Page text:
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Monday, Feb. 16, 2015

GOOD PLANNING

The ongoing effort to improve Bossier transportation

A visit with Bossier Parish police juror Wanda Bennett is always an energetic affair – particularly if jury administrator Bill Altimus and engineers Butch Ford and Bruce Easterly are involved.

Our most recent conversation centered on transportation issues, and in this area like most of the jury’s undertakings, longrange planning is a keystone of the jury’s consistent progress. We picked up, generally, where we left off in a series of The Forum columns a year ago.

Bennett said planning means a jury transportation priority is to “move our citizens safely and quickly,” and as a result there’s been a concentration on the northsouth routes – as well as the eastwest.

“I never tire of mentioning to people the fact that I see Bossier Parish respected wherever we go because of the business practices – good planning; Bossier Parish is known for being a ‘planner.’” While growth in Bossier Parish is moving somewhat south, the parish’s northward expansion from Bossier City to Benton continues at a brisk pace, and this is a chief jury focus. Altimus noted the jury’s 2002 transportation congestion relief plan remains relevant today although implementing it was slowed considerably when voters defeated a small millage increase proposition in 2006.

Altimus said despite that set back, the jury has made significant progress in executing planning. “Later on this year, we will have a project out for the first phase of the Swan Lake Road extension,” he said.

“We were going to do it all at one time when we had the earmark for the direct appropriation to us to construct, really, three roads – one was the Swan Lake Road extension, the other was east-west Winfield Road extension and the other was Wafer Road.”

Altimus said roughly $7 million in the federal funding paid for all of the environmental work on all three projects. But since federal funding has generally dried up, and just the Swan Lake Road extension will cost an estimated $23-27 million, the jury decided to concentrate on the Swan Lake Road extension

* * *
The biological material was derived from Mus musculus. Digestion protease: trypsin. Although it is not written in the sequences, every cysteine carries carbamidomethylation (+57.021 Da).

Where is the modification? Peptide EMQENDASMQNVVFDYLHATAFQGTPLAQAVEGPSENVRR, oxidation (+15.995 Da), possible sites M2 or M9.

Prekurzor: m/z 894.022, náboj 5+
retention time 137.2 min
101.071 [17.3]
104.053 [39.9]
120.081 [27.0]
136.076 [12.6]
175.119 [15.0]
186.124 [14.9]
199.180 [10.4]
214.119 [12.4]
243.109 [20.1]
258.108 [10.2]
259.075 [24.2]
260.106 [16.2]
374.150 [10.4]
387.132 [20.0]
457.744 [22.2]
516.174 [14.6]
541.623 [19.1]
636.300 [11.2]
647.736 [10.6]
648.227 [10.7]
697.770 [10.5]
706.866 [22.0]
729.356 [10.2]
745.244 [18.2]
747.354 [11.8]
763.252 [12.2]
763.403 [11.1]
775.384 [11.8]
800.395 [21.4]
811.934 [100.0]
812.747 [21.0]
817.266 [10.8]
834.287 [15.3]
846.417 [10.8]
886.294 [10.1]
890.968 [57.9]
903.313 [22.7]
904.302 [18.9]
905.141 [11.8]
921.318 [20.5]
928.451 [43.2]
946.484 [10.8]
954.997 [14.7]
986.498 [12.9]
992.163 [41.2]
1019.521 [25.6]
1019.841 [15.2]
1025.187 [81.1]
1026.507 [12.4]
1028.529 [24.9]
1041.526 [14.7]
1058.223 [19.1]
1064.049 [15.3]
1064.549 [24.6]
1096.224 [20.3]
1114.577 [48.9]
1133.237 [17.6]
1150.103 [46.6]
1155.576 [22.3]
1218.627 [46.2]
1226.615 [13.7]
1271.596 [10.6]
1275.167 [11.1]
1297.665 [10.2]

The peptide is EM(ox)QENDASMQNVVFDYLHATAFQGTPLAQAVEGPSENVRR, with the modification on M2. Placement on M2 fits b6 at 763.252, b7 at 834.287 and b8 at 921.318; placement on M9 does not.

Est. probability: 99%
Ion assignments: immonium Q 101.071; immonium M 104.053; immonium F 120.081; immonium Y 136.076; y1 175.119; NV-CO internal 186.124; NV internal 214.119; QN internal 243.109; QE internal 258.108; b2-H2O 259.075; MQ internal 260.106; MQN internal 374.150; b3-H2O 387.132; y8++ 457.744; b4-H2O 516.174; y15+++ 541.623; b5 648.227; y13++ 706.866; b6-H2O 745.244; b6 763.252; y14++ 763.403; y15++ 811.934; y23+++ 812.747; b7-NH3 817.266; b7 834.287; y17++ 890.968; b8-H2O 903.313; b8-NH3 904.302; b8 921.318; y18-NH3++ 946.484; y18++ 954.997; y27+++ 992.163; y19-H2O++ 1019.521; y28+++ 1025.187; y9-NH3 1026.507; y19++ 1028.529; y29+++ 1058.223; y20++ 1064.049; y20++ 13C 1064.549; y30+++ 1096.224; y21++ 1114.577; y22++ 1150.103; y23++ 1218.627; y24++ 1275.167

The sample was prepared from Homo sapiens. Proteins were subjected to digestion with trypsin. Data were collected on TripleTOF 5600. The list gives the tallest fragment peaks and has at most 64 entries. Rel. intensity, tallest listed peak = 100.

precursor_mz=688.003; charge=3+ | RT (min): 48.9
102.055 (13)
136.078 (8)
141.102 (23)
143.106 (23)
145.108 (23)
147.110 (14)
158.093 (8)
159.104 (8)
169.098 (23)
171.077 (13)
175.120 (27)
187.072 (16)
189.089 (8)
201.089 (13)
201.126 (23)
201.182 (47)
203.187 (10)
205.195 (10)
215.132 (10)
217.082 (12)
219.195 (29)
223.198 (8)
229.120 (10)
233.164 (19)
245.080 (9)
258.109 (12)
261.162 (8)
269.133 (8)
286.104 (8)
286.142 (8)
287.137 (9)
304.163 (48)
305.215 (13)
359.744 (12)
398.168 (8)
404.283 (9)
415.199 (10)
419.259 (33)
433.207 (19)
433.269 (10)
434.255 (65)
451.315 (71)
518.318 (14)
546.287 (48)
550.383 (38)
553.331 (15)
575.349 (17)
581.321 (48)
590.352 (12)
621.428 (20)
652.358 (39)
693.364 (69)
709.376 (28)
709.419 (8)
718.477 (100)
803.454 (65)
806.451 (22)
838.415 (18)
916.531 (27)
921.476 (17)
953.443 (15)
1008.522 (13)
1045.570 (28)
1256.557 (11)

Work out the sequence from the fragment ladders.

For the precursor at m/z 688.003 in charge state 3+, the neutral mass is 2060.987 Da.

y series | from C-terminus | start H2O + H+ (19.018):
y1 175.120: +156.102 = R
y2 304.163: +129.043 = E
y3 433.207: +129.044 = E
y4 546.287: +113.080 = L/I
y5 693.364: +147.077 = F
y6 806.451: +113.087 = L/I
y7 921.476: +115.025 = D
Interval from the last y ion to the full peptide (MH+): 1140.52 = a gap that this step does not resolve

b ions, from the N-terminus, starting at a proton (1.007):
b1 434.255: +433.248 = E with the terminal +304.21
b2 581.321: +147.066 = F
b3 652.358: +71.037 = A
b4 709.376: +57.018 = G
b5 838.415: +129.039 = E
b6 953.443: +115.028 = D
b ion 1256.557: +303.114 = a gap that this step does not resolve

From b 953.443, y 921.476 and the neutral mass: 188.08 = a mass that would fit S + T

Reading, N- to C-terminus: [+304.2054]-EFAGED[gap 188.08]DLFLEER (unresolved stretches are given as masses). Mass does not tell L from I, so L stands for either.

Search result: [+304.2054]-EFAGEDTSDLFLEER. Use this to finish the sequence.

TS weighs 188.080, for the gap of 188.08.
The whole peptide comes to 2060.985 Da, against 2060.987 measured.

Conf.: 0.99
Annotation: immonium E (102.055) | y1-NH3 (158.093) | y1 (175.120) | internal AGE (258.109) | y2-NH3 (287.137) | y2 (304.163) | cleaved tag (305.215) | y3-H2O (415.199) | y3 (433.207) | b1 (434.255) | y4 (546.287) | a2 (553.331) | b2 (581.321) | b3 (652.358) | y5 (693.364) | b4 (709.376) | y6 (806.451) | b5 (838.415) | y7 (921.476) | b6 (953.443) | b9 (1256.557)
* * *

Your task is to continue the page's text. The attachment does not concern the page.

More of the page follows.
since the parish would basically end up paying for it. The jury has some funding on hand – the 20 percent that would have been required for the federal match, another $600,000 allocated from state capital outlay that former state Rep. Billy Montgomery secured, and some funding through Northwest Louisiana Council of Governments.

The other roads will move up in priority as funding becomes available.

“We’re going to go from [Interstate 220] to where the intersection of the east-west road will be, which is roughly two miles north of Swan Lake Road. We feel that needs to be done first for a lot of reasons. The schools, Stonebridge, the new technical school is going in up there – the potential to have connector roads from Airline to Swan Lake, maybe coming out of the back of Sam’s or Target or Greenacres Boulevard – all of those are possibilities that somehow we could get one or all over to Swan Lake and perhaps relieve some of the congestion on Airline Drive because you’d be able to get on Swan Lake Road – all that’s going to be improved and you’d be able to come in the back end,” Altimus said.

While the jury plans for new roads, Bennett also talked about the parish’s existing roads and the jury’s maintenance of them.

“I would put our parish roads up against anybody’s, anywhere,” Bennett said.

She said that such had not always been true but since the jury opted to buy the equipment the jury’s transportation department needs to maintain the roads, and train the employees to use it – costs are lower and the roads are being maintained.

Ford said having proper equipment has allowed the jury to perform lasting maintenance on roads. For example, instead of simply putting down another layer of asphalt on a curb and gutter street, a $300,000 milling machine allows for milling the road out and putting the new asphalt in at the right grade – all done in house. Bossier Parish is one of few parishes that perform such work in house.

This isn’t the extent of the Bossier Parish Police Jury’s transportation planning and work – another project involves acquiring the right-of-way for the southern extension of the Arthur Ray Teague Parkway.

And there there’s the crucial planning for repairs or replacements of some of the parish’s 100 bridges, an ongoing effort that’s already seen a number of bridge improvements.

And it’s certainly not the end of a conversation about the jury’s transportation plans and how to meet those costs. Look for this conversation to continue over the next couple of Forum issues.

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